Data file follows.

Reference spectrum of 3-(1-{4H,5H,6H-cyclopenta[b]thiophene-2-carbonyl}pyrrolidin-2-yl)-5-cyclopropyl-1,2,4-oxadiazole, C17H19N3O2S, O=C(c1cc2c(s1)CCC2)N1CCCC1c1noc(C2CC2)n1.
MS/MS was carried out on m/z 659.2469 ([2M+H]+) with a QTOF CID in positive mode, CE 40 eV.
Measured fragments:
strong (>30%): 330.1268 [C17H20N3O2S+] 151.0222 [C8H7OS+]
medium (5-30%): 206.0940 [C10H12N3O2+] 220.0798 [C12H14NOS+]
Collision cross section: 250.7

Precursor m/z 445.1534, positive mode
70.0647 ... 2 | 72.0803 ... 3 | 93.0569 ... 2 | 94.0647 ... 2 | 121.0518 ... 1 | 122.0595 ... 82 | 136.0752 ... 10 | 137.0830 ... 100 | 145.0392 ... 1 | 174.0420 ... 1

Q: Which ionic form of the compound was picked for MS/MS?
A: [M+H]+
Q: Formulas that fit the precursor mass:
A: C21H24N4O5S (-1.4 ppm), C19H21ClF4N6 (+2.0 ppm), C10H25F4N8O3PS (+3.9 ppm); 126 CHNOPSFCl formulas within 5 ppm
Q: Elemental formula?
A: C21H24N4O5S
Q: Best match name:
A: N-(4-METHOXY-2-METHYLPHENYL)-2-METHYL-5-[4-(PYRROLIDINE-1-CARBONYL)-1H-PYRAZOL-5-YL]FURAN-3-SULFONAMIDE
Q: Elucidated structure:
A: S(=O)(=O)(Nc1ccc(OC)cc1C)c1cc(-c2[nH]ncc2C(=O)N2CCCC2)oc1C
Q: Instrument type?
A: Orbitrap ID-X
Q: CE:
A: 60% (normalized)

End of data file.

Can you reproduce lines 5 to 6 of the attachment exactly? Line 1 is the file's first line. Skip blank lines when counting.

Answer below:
medium (5-30%): 206.0940 [C10H12N3O2+] 220.0798 [C12H14NOS+]
Collision cross section: 250.7